Another NPR show lead me to discover Invisibilia, was Hidden Brain. There have been 2 Seasons of excellent story coverage, investigative reportage and quirks of human nature have hooked me to this podcast. Lulu Miller, Hanna Rosin and Alix Spiegel have entertained and provided an informative format to see behind the Wizard of Oz curtain and ponder on the inner workings of our minds and the world around us. The Personality Myth, The Secret Emotional Life of Clothes, Frame of Reference are great shows. The Flip The Script episode has remained a stand out show. The presenters have gone to great lengths to review stories that are immediately interesting and the idea behind flipping the script was that non complimentary behaviour can save lives. I look forward to the 3rd Season.

Code Switchcode-switch

Gene Denby, Shereen Marisol Maraji, Kat Chow, Adrian Florido, Karen Grigsby Bates discuss and share views on race and culture experienced in the US. Code Switch for me was found as another introduction by Hidden Brain. I have understood Code Switch as rapidly changing between various forms of speech modulation in various social interactions as a necessary function of being a person living in an ever changing world. Code Switch go much much farther to explore the intersectionality of race. From President Obama to the murder of Alton Sterling and A Letter From Young Asian-Americans To Their Families About Black Lives Matter. This episode is very touching and catapults the idea about the relevance of socially constructed boundaries and how useful and useless they are. The Podcast does not hide from difficult material, does not portend to answer the multifarious questions that exist about race in America. I enjoy the multifaceted experiences of the presenters, their nuanced understandings of being ‘othered’ in America and what they foresee happening in the era of Donald Trump’s presidency and the impact he is already having at all levels of American lives and the rest of World.

Serialserial

Serial was introduced to me by D who now has a podcast that I avidly listen to Broad Waters.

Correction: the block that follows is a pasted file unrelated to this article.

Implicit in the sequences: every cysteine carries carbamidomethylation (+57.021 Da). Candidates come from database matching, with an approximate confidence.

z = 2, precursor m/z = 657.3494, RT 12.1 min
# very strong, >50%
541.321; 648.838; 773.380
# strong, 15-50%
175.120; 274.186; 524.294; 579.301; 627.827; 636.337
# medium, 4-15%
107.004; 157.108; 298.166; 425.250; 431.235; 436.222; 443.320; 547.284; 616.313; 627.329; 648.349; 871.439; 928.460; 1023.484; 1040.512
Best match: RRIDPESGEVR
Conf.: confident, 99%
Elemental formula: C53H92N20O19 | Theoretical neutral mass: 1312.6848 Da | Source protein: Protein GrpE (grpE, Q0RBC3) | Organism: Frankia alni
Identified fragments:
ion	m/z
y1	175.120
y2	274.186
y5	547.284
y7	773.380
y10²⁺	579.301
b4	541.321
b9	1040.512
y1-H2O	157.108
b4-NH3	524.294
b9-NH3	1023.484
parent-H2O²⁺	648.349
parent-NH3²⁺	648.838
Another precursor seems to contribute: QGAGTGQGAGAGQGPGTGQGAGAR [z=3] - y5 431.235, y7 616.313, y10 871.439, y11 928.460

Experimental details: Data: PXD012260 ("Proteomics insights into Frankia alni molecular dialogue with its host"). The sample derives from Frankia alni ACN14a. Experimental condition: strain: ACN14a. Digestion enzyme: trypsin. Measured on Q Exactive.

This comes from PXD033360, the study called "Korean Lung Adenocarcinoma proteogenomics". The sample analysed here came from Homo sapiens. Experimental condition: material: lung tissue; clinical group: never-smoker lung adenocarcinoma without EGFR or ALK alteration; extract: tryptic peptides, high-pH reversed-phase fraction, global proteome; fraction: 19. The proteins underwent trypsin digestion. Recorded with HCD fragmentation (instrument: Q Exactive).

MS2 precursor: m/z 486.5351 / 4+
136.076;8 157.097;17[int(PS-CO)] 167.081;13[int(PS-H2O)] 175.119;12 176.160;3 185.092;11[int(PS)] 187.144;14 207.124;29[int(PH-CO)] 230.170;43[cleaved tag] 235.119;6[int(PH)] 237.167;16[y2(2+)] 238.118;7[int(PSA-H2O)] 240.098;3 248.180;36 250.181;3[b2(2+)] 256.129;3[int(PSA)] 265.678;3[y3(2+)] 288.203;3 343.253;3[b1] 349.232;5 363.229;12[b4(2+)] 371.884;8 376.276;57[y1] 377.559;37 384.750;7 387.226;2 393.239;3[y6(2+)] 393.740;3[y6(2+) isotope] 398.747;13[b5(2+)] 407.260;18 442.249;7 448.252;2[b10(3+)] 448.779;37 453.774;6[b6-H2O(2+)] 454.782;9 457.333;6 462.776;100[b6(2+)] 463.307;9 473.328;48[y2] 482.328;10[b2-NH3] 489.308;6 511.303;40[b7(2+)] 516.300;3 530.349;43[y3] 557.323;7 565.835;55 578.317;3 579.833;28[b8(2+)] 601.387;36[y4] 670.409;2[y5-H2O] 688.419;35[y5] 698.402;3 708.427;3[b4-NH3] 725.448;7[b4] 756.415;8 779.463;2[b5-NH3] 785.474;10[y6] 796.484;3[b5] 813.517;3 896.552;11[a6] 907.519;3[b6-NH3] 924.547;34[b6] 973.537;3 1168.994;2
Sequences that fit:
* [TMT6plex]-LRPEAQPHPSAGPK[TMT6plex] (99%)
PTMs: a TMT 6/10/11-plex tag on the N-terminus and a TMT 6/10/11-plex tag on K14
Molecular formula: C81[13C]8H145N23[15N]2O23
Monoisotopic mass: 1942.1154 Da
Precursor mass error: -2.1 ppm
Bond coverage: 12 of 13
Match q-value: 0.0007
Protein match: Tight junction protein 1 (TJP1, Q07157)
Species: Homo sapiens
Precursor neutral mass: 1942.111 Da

Season 1 of Serial is about the story of a 17 year old boy who is convicted of killing his girlfriend. The point of interest is Adnan Syed currently sits in jail and may or may not have taken her life. The 12 episodes cover in detail, aspects of the case of Adnan Syed and whether he may be the wrong person sentenced for Lee’s murder. The telling of this story is rich, complex and captivating. If there were time I would go back and listen to the show again.

Season 2 is an emotional piece covering a DUSTWUN of a soldier leaving his post, being captured by the Taliban, held hostage for a number of years, the political football his case becomes, his escape and eventual return to the US, and the public scorn he faced as an infamous returnee. Season 2 is a phenomenal story that uncovers a number of important elements about the US military’s efforts to find Bowe Berghdal, errors in judgement that may or may not have lead to fatalities of colleagues of Bowe’s, and some small successes. There was little coverage in the UK on this case but Serial are able to clarify and raise the importance of the story.

The Infinite Monkey Cage timc

Stumbling across this podcast was a revelation 6 years ago and has continued to amaze me. Robin Ince and Professor Brian Cox masterfully interweave quantum theory and physics with humour in comparison to just about everything else on the planet. I look forward to each show like I used to look forward to the Christmas Lectures on Channel 4 as a year end learning experience.

The Infinite Monkey Cage invites 2-3 guests from within a particular scientific field and a comedian to discuss the topic at hand. The comedy arises from the ludicrousness of scientific thought in that it too can be imaginative. Robin Ince also parodies Brian Cox which is often humorous and offers the listener an opportunity to reflect on the often complex information. An article I hope they discuss in the future is http://www.theearthchild.co.za/quantum-theory-consciousnessmoves-to-another-universe-after-death/

The TED Radio Hourted-radio-hour

Technology Entertainment Design is what TED stands for. The podcast is a treasure trove of ideas, impassioned story-telling and innovative ways of overcoming adversity. Every episode centres on a theme, and the presenter Guy Raz interviews each TED talker. In each interview Guy is able to dig deeper into each story and offer the listener to gain a fuller understanding behind each talk. As a Counsellor I enjoyed hearing The Act of Listening which explored what happens to the person who listens to the other. Other episodes that caught my imagination have been The Power of Design, Nudge, What Makes Us -Us, Shifting Time, Why We Lie and Extra Sensory. If I were to be honest, all shows present something unique and interesting from a wide range of human experiences.

Philosophy Bitesphilo-bites

Thinking is a past time that many people are engaged with daily. Finding a podcast that delved into philosophers from all over the world was a fascinating find as it brought ideas that I had barely thought about or vaguely heard. What is a Woman, Stocism and African Philosophers were spellbinding editions to the long list of interviews with philosophical teachers. The enjoyment gained from listening to new ideas is the feel of the mind being stretched into a nuanced awareness that impacts the way I interact with the world. After hearing different, interesting and astounding information my thoughts are nudged in new directions. This is what learning could be about – being okay with not knowing everything and humbling oneself before insightful ideas.